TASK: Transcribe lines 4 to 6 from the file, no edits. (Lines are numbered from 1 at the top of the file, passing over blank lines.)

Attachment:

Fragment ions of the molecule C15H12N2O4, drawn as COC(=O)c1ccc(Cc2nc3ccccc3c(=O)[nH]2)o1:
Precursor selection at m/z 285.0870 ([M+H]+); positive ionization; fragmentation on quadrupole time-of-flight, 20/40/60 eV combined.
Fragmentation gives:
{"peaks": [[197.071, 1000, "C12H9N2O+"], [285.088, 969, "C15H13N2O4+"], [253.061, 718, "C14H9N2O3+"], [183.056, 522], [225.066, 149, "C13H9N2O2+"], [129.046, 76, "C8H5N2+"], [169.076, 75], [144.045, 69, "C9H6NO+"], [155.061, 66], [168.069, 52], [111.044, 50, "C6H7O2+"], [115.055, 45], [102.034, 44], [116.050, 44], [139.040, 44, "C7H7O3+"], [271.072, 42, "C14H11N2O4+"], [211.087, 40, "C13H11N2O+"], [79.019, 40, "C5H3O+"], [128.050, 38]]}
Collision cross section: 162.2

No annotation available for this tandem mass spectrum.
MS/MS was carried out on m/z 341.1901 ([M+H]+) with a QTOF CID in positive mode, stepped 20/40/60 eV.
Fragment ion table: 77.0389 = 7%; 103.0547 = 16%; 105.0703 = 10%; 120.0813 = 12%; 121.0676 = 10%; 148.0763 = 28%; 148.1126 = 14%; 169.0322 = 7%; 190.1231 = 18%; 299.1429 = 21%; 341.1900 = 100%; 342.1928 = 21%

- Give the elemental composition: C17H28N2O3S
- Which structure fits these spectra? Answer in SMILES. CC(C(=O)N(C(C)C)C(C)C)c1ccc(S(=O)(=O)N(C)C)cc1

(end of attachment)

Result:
{"peaks": [[197.071, 1000, "C12H9N2O+"], [285.088, 969, "C15H13N2O4+"], [253.061, 718, "C14H9N2O3+"], [183.056, 522], [225.066, 149, "C13H9N2O2+"], [129.046, 76, "C8H5N2+"], [169.076, 75], [144.045, 69, "C9H6NO+"], [155.061, 66], [168.069, 52], [111.044, 50, "C6H7O2+"], [115.055, 45], [102.034, 44], [116.050, 44], [139.040, 44, "C7H7O3+"], [271.072, 42, "C14H11N2O4+"], [211.087, 40, "C13H11N2O+"], [79.019, 40, "C5H3O+"], [128.050, 38]]}
Collision cross section: 162.2

No annotation available for this tandem mass spectrum.